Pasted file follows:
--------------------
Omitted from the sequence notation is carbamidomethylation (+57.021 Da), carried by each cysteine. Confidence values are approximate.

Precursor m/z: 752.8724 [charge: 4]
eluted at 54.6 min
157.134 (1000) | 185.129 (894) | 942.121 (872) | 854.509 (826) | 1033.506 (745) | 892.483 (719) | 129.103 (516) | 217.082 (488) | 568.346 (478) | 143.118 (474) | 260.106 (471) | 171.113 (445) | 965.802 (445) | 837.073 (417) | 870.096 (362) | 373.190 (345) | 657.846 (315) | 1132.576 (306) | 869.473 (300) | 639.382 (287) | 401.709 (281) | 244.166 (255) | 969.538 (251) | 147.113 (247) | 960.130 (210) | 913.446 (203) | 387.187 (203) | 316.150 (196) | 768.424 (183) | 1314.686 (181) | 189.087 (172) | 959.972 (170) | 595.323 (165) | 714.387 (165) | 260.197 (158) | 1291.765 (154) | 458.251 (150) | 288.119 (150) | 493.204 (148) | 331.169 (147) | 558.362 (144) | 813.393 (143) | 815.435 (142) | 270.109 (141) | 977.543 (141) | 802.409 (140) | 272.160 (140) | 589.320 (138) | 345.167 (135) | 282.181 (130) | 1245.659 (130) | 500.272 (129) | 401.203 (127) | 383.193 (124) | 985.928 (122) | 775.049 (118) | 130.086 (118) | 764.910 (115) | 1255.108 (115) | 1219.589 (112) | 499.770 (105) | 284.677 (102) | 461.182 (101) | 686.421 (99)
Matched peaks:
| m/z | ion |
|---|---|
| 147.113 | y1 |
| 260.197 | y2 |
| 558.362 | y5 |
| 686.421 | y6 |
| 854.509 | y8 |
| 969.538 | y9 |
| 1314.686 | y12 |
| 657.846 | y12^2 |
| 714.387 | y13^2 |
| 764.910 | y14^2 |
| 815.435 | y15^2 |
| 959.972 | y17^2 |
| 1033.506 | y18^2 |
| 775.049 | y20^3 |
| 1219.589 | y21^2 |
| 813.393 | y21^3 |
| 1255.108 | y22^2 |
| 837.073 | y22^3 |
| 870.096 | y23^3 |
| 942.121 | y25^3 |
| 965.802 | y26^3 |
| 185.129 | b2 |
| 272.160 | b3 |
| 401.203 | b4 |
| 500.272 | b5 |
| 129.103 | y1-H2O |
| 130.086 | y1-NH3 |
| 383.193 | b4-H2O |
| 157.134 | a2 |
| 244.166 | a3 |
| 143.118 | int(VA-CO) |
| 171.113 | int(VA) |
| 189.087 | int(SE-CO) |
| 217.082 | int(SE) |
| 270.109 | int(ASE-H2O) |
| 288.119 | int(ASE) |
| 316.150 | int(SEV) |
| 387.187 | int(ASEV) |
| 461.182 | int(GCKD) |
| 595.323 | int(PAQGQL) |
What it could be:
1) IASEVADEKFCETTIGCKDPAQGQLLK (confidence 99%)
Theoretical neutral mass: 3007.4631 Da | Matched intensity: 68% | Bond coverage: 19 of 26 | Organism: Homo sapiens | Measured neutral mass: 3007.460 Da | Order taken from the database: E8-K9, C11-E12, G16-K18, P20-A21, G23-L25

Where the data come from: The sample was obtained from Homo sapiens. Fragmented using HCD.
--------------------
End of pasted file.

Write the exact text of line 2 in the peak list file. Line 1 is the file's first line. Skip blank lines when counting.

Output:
Precursor m/z: 752.8724 [charge: 4]